2. A form of unstable and extreme interpersonal relations described as alternating between extremes of devaluation and idealization
Have you ever met someone who seems to be head over heels in love with you one day, and then the next day they act like you don’t even exist? Well, that could be a sign that they have Borderline Personality Disorder. People with this condition often struggle to maintain healthy relationships and can be incredibly unstable. They might idealize you one minute, telling you that you’re the best thing that ever happened to them and that they can’t live without you. But then, just as quickly, they might turn around and devalue you, acting like they want nothing to do with you. It can be a rollercoaster ride of emotions with these folks! They also tend to form intense attachments to new people very quickly and may not have the best personal boundaries. So, if you’re in a relationship with someone who seems to be all over the place, it might be worth considering whether they could be struggling with Borderline Personality Disorder.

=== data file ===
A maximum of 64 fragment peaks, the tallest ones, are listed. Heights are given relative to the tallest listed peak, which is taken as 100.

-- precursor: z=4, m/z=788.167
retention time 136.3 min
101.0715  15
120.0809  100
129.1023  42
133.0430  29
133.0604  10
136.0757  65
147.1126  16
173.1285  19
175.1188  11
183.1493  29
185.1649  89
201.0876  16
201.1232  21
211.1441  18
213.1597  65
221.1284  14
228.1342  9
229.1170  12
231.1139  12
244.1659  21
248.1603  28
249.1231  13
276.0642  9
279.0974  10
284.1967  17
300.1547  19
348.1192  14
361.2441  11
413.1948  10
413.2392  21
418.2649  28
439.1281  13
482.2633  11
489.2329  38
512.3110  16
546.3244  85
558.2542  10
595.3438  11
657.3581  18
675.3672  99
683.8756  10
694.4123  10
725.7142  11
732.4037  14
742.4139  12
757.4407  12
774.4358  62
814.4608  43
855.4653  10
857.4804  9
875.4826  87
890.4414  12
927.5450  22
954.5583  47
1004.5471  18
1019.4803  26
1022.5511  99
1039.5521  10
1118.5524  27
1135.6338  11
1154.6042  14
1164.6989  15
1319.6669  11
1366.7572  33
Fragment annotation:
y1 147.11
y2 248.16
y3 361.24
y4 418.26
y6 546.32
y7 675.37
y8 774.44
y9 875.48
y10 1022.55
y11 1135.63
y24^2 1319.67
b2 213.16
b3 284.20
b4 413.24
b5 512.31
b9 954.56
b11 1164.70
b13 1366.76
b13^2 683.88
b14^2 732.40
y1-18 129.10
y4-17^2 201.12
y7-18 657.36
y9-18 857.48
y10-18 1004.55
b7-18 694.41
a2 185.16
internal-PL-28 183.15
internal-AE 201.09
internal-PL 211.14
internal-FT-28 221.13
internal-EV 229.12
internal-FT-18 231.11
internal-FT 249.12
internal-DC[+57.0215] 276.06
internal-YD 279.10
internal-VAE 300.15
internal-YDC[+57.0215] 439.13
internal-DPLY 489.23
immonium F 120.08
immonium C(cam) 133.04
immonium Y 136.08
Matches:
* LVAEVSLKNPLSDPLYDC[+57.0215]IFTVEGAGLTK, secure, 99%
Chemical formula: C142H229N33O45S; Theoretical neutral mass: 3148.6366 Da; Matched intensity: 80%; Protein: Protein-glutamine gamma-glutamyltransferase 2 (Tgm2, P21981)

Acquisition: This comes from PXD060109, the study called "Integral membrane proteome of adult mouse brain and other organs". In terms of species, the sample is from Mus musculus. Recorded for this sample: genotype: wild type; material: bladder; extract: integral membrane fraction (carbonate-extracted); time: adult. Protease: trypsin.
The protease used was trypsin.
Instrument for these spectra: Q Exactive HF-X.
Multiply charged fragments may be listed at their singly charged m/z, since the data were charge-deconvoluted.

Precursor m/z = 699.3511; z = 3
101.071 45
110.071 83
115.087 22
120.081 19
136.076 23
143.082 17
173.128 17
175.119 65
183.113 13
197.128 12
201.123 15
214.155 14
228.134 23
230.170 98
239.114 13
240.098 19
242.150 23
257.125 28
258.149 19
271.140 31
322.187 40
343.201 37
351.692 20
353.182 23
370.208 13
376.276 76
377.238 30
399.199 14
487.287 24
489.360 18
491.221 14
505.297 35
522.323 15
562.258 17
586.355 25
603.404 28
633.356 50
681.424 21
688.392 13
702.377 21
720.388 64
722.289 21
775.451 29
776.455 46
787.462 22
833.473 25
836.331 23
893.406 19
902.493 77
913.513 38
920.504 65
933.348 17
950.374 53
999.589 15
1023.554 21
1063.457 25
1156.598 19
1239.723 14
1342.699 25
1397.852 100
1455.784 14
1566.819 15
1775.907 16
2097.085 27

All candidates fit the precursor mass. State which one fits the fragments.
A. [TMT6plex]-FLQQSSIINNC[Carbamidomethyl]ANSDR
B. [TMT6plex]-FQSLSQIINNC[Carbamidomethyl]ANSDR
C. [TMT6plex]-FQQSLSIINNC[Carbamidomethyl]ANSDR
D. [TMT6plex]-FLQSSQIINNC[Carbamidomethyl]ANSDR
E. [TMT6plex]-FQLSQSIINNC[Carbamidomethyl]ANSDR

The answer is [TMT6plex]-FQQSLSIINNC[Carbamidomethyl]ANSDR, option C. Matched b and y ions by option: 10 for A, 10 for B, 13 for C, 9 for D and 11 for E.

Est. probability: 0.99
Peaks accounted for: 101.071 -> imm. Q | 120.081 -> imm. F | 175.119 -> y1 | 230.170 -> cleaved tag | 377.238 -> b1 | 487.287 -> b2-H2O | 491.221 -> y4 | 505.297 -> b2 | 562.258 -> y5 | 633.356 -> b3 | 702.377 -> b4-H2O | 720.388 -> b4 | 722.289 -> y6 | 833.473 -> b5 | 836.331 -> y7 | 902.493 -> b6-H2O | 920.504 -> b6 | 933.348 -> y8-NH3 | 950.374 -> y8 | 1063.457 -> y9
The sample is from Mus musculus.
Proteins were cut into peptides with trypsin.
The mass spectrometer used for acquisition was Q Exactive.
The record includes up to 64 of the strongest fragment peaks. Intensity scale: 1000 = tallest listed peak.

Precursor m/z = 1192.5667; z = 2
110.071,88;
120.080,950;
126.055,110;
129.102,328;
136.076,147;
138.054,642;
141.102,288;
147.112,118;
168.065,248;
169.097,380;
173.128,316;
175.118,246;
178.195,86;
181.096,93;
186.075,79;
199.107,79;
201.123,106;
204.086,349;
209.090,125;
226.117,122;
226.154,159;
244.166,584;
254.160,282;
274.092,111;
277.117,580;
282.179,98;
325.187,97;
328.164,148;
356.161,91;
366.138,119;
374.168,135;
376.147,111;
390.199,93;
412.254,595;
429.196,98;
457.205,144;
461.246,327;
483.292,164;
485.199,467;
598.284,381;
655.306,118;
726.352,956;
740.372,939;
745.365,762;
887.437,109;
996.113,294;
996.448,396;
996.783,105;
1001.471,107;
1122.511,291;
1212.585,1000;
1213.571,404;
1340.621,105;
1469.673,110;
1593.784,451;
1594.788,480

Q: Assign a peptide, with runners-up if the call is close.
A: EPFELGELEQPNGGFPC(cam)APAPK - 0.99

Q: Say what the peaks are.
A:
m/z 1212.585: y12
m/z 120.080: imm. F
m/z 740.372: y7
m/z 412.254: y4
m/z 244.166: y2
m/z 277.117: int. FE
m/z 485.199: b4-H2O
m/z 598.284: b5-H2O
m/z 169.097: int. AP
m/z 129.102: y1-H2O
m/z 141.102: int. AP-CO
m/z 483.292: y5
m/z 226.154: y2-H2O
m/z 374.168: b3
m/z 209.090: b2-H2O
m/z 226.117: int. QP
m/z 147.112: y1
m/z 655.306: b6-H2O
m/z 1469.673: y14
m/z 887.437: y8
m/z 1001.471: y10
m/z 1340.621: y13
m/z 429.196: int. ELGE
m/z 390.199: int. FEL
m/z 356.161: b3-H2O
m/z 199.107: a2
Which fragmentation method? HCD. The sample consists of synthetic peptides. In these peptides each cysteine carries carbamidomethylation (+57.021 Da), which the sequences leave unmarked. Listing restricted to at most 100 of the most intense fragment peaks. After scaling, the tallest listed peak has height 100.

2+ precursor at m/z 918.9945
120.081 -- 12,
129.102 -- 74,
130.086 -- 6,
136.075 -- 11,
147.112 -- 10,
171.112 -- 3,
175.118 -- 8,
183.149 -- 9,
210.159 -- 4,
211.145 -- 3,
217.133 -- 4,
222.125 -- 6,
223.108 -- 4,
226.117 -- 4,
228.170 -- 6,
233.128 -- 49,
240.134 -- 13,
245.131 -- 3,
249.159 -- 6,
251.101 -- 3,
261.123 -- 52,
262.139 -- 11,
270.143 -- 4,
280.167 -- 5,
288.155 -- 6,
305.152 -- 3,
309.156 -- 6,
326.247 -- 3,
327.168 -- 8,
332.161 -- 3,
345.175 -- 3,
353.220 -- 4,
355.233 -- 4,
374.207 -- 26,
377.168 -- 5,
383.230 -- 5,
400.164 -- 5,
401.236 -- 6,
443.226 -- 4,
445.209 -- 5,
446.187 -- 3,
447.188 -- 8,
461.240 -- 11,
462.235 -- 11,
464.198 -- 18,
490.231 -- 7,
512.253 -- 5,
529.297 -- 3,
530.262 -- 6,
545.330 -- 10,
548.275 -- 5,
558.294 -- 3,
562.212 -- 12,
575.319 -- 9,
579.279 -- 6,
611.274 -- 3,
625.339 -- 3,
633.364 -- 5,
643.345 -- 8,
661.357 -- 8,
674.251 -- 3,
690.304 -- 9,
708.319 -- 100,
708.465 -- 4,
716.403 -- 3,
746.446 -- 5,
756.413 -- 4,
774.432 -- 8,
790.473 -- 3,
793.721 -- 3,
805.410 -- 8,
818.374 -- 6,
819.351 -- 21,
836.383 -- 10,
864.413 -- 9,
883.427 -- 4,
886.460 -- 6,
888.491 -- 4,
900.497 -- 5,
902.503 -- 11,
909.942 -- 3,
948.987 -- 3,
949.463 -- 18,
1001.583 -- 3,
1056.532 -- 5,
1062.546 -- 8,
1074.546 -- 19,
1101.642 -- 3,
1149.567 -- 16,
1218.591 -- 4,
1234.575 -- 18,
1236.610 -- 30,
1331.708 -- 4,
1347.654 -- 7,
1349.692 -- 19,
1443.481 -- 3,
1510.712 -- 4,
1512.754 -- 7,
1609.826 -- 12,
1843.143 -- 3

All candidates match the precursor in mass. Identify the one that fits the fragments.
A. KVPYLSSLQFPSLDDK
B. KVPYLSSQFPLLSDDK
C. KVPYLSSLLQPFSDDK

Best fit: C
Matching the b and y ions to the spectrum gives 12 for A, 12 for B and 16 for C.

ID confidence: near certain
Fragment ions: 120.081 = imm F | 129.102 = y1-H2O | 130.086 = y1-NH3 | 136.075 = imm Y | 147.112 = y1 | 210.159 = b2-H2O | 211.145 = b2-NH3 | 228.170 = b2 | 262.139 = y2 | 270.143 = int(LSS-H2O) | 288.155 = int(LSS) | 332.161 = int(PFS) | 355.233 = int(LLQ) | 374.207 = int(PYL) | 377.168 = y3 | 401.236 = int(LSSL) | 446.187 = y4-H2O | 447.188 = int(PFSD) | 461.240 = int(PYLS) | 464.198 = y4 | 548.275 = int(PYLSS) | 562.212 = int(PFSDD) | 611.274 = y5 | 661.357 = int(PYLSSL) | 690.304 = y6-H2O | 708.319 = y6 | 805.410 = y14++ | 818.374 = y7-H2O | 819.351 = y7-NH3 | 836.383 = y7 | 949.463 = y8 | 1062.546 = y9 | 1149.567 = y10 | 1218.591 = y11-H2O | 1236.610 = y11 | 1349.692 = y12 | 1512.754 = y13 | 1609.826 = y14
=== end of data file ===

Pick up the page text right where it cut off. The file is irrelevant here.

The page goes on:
3. Identity disturbance: significantly and relentlessly unstable self-image
Imagine feeling like you’re on top of the world one moment, and then crashing down to the depths of despair the next. People with Borderline Personality Disorder experience these extreme highs and lows, which can make them feel invincible and capable of achieving the impossible. However, this can quickly turn into manic behavior, followed by a period of intense self-loathing. It’s a rollercoaster ride that can be both exhilarating and exhausting.
4. Impulsive behavioral patterns in at least two aspects that are possibly self-damaging (e.g., substance abuse, sex, spending, binge eating, or reckless driving)
People with Borderline Personality Disorder often struggle to align their emotions with their physical experiences, leading them to engage in risky and dangerous behaviors. These can range from shoplifting and gambling to thrill-seeking activities, reckless spending, self-harm, bingeing on food or alcohol, and engaging in promiscuous sexual behavior. These behaviors provide a temporary boost of dopamine in the brain, which creates a sense of pleasure and happiness, while also helping to alleviate feelings of emptiness. However, these behaviors can also be incredibly harmful and can lead to serious consequences.
5.Recurring suicidal patterns, threats, gestures, or self-harming behavior